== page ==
• Benign tumors are non-cancerous, slowly growing masses of cells that do not spread to completely different body parts. However, benign tumors can still cause damage by growing and spreading to other parts of the brain, which can destroy normal brain tissue. They can usually be removed surgically and do not come back.

What are the symptoms of brain/spinal cord cancers in children?

Symptoms can vary widely, and they depend on the type of tumor, location, size and rate of growth of the tumor. So, it is important to note that each child may not experience all the symptoms listed below. They typically develop slowly and get worse as the tumor grows.
  • In infants, rapidly widening head and/or bulging crown
  • Headaches that tend to get worse over time
  • Nausea and vomiting
  • Blurred vision and/or crossed eyes
  • Balance problems
  • Seizures
  • Changes in behavior
  • Changes in personality
  • Drowsiness or even coma
  • Irritability
  • Loss of appetite
  • Developmental delay
  • Drop in intellectual and physical ability
  • Speech, thinking, and comprehension problems
  • Difficulty controlling motor function
  • Hearing problems
  • Difficulty swallowing
  • Numbness
  • Lack of coordination
  • Bladder/bowel problems
While symptoms usually develop gradually, in some children, seizures are the first symptom of a brain tumor.

What causes brain/spinal cord cancers in children?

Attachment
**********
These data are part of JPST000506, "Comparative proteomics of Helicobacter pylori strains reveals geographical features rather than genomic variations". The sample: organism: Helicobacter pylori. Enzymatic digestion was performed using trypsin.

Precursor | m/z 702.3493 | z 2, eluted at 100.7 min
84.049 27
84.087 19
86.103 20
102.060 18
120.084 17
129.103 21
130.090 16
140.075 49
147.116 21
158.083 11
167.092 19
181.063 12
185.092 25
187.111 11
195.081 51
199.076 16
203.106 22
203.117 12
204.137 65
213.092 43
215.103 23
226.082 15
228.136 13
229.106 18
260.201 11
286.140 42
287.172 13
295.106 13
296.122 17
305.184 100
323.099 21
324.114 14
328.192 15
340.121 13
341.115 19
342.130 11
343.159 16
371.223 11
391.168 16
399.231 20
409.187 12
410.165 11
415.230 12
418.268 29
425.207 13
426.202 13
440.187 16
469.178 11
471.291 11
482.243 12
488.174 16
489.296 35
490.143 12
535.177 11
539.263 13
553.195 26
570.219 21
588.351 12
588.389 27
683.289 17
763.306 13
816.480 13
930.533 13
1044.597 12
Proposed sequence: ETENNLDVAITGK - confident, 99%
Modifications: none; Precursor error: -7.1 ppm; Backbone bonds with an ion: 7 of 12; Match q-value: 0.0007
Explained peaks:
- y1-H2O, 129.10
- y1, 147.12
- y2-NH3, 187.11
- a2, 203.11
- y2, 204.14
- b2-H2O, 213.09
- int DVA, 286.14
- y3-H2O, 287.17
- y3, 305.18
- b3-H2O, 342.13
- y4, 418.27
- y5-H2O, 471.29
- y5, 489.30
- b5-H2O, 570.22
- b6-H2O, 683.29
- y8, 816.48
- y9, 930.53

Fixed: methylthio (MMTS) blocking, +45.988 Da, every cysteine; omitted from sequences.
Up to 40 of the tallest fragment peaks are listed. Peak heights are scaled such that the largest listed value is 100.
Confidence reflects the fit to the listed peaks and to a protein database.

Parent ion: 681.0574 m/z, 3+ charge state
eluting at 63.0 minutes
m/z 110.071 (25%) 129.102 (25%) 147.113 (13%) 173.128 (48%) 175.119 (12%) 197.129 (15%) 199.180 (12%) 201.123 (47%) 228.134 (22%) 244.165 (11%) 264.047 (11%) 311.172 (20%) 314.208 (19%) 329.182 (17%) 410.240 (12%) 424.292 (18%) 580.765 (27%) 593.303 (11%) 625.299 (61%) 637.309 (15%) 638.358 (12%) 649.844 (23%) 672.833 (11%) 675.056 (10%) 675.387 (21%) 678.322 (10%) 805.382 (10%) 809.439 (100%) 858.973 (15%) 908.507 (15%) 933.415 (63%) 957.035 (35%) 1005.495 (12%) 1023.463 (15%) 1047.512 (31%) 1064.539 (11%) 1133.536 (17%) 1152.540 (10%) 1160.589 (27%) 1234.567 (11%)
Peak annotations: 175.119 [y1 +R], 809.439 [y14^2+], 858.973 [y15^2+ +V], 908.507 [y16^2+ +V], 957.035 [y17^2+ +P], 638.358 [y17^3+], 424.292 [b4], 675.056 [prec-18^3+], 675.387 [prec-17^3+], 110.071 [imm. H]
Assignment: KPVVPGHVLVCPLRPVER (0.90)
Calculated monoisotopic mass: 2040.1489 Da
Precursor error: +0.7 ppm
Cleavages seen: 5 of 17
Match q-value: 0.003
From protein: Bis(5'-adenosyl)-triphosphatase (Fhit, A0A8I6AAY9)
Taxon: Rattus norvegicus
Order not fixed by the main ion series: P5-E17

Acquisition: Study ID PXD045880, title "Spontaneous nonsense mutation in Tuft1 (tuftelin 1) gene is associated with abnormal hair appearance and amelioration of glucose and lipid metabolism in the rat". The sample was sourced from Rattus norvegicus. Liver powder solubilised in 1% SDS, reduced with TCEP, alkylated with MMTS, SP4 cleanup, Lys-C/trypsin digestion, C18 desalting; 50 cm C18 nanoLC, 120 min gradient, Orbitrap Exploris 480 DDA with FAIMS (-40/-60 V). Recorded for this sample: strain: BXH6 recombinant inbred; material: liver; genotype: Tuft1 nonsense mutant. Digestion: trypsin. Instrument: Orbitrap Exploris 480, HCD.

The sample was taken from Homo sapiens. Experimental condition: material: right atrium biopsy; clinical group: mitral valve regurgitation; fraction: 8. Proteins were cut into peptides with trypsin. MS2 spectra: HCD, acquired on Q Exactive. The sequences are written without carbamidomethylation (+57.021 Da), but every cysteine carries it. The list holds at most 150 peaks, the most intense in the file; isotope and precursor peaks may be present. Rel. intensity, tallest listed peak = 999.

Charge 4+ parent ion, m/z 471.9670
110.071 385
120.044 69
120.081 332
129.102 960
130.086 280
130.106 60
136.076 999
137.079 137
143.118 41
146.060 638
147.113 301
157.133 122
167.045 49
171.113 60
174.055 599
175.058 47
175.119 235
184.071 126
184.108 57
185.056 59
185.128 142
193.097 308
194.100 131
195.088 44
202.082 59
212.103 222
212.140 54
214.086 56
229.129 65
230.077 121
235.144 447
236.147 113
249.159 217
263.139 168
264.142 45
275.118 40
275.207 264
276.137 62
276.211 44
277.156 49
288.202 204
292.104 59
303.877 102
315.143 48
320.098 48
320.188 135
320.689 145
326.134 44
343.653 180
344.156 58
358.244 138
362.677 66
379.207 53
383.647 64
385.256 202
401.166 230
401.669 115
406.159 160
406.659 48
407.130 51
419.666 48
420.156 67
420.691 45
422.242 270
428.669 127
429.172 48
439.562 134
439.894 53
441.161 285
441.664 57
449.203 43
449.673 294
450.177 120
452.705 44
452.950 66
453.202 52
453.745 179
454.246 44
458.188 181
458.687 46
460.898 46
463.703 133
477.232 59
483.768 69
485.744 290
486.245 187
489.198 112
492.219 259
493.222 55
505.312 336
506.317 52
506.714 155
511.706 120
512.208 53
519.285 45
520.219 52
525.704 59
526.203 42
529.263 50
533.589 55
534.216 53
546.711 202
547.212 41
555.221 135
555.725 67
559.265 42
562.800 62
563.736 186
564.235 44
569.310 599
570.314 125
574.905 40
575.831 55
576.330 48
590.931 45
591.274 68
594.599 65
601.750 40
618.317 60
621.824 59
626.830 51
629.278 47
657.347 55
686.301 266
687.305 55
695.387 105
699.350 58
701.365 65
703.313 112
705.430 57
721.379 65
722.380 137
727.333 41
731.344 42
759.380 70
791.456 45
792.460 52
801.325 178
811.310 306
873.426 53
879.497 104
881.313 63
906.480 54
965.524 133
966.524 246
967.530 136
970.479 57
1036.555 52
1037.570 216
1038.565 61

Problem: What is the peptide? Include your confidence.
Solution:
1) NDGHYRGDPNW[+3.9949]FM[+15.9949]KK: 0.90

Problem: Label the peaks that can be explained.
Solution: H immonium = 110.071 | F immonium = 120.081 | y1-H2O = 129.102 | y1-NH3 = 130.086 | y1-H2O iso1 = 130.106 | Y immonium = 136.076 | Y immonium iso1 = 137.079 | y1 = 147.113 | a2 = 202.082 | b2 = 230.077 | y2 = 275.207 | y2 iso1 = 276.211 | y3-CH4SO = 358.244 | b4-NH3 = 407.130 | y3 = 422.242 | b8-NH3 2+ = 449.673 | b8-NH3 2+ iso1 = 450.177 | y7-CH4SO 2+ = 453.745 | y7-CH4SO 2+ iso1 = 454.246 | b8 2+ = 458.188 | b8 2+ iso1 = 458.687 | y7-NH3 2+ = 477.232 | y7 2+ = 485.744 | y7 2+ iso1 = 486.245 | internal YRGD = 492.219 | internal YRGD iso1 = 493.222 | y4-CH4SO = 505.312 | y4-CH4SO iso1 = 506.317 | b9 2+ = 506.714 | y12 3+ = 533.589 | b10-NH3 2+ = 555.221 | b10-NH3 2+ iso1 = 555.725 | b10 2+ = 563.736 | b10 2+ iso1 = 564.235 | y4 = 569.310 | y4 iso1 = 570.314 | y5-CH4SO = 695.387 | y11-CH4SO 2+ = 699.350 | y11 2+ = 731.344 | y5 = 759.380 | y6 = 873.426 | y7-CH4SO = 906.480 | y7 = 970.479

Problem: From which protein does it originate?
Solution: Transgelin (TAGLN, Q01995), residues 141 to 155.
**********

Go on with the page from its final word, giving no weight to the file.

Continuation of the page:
Normal, healthy cells grow at a steady rate, and die at a set time. However, sometimes healthy cells develop abnormalities; they grow and multiply at an out of control rate, and take much longer to die. When this happens to cells in the brain or spinal cord, they accumulate into a tumor there. Still, researchers are not completely sure as to why primary brain and spinal cord tumors develop. Unlike many other cancers, tumors that start in the brain and spinal cord don’t often spread to other organs. Unlike cancer in adults, childhood cancer isn’t usually linked to lifestyle and environmental risk factors. Still, radiation exposure to the head is a possible risk factor for children. For example, if a child has been previously exposed to radiation as treatment for another disease, like leukemia, the child may be at a greater risk of developing brain or spinal cord cancer in the next 10 to 15 years. In rare cases, children may have inherited mutated genes from their parents that put them at increased risk for certain types of tumors. The genes may also not be inherited but still mutate before birth.